mmsanotherstage2019.comistry is the experimental and theoretical study of materials on their properties at both the macroscopic and microscopic levels. Understanding the relationship between properties and structures/bonding is also a hot pursuit. mmsanotherstage2019.comistry is traditionally divided into organic and inorganic mmsanotherstage2019.comistry. The former is the study of compounds containing at least one carbon-hydrogen bonds. By default, the mmsanotherstage2019.comical study of all other substances is called inorganic mmsanotherstage2019.comistry, a less well defined subject.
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However, the boundary between organic and inorganic compounds is not always well defined. For example, oxalic acid, H2C2O4, is a compound formed in plants, and it is generally considered an organic acid, but it does not contain any C-H bond. Inorganic mmsanotherstage2019.comistry is also closely related to other disciplines such as materials sciences, physical mmsanotherstage2019.comistry, thermodynamics, earth sciences, mineralogy, crystallography, spectroscopy etc.
A mmsanotherstage2019.comical formula is a format used to express the structure of atoms. The formula tells which elements and how many of each element are present in a compound. Formulas are written using the elemental symbol of each atom and a subscript to denote the number of elements. This notation can be accredited to Swedish mmsanotherstage2019.comist Jons Jakob Berzeliu. The most common elements present in organic compounds are carbon, hydrogen, oxygen, and nitrogen. With carbon and hydrogen present, other elements, such as phosphorous, sulfur, silicon, and the halogens, may exist in organic compounds. Compounds that do not pertain to this rule are called inorganic compounds.
Molecular Geometry and Structural Formula
Understanding how atoms in a molecules are arranged and how they are bonded together is very important in giving the molecule its identity. Isomers are compounds in which two molecules can have the same number of atoms, and thus the same molecular formula, but can have completely different physical and mmsanotherstage2019.comical properties because of differences in structural formula.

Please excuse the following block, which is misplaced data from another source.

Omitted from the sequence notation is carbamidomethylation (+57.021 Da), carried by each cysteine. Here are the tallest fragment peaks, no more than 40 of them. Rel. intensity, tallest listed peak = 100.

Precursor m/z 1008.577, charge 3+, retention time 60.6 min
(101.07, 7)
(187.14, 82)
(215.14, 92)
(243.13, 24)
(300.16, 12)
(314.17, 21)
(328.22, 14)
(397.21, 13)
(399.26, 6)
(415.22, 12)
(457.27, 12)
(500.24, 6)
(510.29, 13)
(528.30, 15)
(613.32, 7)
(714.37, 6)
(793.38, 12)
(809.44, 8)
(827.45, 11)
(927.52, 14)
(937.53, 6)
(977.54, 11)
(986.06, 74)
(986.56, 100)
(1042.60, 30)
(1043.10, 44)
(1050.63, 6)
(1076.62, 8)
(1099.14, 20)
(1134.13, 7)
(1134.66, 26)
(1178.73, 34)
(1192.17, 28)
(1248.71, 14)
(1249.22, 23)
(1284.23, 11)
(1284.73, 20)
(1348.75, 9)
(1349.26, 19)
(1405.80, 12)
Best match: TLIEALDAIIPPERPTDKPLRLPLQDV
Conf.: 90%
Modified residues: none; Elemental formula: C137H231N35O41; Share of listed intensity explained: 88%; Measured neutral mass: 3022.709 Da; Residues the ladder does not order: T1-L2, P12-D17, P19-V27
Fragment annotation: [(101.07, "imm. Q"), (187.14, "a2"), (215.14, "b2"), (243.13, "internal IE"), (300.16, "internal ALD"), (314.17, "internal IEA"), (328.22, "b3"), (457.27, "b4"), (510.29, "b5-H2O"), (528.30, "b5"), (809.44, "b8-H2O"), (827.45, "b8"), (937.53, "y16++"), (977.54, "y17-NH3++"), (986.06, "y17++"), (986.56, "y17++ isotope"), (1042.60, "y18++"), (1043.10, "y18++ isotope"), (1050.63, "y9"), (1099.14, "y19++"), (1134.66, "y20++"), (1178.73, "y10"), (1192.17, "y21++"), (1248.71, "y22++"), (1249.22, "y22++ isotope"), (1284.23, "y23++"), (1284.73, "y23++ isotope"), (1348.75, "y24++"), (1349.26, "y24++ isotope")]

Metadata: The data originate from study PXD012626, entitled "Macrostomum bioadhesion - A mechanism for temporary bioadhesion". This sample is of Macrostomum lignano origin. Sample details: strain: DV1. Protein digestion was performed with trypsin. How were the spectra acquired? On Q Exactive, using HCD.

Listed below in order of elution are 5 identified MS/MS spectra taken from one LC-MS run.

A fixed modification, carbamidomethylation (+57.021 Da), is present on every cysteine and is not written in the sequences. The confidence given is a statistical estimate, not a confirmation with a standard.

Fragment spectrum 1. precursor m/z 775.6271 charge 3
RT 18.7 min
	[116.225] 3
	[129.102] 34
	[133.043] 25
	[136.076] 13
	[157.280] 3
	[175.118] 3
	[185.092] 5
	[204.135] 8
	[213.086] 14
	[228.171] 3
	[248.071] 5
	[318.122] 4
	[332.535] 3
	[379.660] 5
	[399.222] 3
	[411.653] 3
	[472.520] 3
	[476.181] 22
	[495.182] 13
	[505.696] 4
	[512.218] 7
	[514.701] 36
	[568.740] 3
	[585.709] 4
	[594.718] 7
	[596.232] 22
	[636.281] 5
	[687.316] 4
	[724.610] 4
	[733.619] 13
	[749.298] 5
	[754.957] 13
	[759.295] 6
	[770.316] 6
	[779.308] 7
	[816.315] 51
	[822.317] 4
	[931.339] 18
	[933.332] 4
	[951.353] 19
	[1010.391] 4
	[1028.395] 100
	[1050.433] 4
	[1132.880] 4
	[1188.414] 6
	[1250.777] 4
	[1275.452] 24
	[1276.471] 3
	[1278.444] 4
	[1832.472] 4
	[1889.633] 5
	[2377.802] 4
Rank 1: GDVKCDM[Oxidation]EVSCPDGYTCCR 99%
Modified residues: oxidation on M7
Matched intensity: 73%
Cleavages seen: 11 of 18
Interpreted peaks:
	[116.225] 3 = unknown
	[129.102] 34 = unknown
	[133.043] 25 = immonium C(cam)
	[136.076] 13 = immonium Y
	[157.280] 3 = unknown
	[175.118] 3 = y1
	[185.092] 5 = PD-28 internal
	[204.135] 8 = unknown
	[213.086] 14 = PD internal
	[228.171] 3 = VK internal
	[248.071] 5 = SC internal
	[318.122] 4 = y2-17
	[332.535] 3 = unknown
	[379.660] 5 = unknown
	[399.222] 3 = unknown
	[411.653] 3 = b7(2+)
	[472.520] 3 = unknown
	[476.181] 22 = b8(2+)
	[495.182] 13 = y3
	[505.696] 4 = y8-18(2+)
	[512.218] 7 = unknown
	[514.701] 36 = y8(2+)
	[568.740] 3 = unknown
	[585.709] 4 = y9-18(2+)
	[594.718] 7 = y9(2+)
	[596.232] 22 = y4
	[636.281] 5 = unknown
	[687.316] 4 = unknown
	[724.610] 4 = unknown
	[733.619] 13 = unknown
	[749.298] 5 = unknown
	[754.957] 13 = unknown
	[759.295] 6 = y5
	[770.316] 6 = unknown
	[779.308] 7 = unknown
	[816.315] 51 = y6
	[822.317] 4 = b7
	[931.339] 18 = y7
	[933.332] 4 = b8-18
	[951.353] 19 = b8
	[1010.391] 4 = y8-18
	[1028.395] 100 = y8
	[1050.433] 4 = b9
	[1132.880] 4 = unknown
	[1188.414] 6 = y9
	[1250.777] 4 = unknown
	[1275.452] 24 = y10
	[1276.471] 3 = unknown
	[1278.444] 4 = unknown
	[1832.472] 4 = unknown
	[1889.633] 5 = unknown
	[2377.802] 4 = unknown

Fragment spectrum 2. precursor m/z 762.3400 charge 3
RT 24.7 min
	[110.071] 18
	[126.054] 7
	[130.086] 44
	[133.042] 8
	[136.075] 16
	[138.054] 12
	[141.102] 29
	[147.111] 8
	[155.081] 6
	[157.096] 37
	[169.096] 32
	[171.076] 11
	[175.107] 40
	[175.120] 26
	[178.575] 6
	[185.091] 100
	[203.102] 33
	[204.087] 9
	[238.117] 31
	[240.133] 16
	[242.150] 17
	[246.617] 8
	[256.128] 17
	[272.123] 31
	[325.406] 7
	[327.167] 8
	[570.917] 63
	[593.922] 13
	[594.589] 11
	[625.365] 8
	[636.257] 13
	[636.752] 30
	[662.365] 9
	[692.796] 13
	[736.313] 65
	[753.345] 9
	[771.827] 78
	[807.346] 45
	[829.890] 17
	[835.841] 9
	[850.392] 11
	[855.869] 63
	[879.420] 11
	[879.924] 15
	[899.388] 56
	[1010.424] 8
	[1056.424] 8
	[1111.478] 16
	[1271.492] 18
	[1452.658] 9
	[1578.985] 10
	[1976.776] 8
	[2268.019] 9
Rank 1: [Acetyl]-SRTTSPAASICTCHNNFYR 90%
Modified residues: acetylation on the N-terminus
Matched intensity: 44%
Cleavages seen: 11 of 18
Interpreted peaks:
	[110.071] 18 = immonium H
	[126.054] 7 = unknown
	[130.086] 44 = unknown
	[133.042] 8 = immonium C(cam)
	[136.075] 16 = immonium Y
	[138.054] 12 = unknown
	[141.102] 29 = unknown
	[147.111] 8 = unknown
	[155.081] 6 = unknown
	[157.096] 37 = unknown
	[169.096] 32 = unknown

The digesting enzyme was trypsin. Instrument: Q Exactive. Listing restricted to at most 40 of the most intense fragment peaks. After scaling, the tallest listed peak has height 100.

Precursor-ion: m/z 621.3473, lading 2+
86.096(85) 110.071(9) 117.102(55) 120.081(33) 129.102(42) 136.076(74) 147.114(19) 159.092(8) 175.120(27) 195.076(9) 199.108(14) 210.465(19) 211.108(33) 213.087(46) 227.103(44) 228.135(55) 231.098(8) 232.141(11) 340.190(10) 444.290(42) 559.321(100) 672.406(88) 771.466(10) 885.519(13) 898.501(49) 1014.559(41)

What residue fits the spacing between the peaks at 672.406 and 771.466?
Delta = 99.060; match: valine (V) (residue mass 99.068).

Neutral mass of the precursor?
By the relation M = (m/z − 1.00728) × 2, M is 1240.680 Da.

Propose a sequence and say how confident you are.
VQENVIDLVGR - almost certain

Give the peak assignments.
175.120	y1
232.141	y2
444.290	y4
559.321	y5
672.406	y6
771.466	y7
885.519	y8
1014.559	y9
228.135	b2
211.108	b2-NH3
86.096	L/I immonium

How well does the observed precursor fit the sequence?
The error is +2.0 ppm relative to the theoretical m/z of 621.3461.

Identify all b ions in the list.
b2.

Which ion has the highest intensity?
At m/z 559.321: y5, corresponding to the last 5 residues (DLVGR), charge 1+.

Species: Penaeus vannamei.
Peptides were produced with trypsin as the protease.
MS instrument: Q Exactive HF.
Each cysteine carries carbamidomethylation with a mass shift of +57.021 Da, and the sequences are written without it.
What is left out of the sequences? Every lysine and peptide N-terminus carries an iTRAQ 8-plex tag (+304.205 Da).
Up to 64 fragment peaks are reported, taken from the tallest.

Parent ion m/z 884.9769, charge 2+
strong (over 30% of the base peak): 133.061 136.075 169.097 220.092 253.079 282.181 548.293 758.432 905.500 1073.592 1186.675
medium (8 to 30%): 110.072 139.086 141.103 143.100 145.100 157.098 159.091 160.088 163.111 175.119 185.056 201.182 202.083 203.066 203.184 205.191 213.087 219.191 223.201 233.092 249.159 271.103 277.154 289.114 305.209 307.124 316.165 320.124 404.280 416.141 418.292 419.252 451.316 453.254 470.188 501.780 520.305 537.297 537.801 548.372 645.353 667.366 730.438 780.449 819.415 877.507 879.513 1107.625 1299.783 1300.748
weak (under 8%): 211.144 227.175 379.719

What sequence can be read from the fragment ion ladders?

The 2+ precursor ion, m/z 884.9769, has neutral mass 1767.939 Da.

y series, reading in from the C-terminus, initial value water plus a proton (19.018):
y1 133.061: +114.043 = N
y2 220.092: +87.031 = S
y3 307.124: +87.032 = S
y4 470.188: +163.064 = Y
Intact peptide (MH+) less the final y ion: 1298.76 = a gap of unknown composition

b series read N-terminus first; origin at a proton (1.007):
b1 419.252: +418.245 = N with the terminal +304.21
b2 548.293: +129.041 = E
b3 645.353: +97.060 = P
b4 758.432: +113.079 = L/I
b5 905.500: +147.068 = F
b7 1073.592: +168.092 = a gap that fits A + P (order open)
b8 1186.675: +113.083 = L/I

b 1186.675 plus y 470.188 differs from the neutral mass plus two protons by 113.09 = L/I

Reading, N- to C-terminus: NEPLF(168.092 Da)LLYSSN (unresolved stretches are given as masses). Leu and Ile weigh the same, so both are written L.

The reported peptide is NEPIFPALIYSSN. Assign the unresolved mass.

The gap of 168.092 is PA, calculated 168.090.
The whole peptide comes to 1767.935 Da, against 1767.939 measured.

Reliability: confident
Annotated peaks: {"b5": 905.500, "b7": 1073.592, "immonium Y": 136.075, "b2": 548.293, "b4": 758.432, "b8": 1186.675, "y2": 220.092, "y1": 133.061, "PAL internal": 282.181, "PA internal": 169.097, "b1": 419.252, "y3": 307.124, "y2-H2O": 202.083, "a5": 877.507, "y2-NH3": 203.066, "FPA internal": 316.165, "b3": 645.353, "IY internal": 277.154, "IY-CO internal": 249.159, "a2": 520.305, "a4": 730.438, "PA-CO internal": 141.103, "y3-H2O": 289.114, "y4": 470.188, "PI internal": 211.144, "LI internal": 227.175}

A structural formula displays the atoms of the molecule in the order they are bonded. It also depicts how the atoms are bonded to one another, for example single, double, and triple covalent bond. Covalent bonds are shown using lines. The number of dashes indicate whether the bond is a single, double, or triple covalent bond. Structural formulas are helpful because they explain the properties and structure of the compound which empirical and molecular formulas cannot always represent.
Ex. Structural Formula for Ethanol:
Because organic compounds can be complex at times, line-angle formulas are used to write carbon and hydrogen atoms more efficiently by replacing the letters with lines. A carbon atom is present wherever a line intersects another line. Hydrogen atoms are then assumed to complete each of carbon"s four bonds. All other atoms that are connected to carbon atoms are written out. Line angle formulas help show structure and order of the atoms in a compound making the advantages and disadvantages similar to structural formulas.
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Ex. Line-Angle Formula for Ethanol:
Ex. Methane on left, Ethene on right
Functional groups are atoms connected to carbon chains or rings of organic molecules. Compounds that are within a functional group tend to have similar properties and characteristics. Two common functional groups are hydroxyl groups and carboxyl groups. Hydroxyl groups end in -OH and are alcohols. Carboxyl groups end in -COOH, making compounds containing -COOH carboxylic acids. Functional groups also help with nomenclature by using prefixes to help name the compounds that have similar mmsanotherstage2019.comical properties.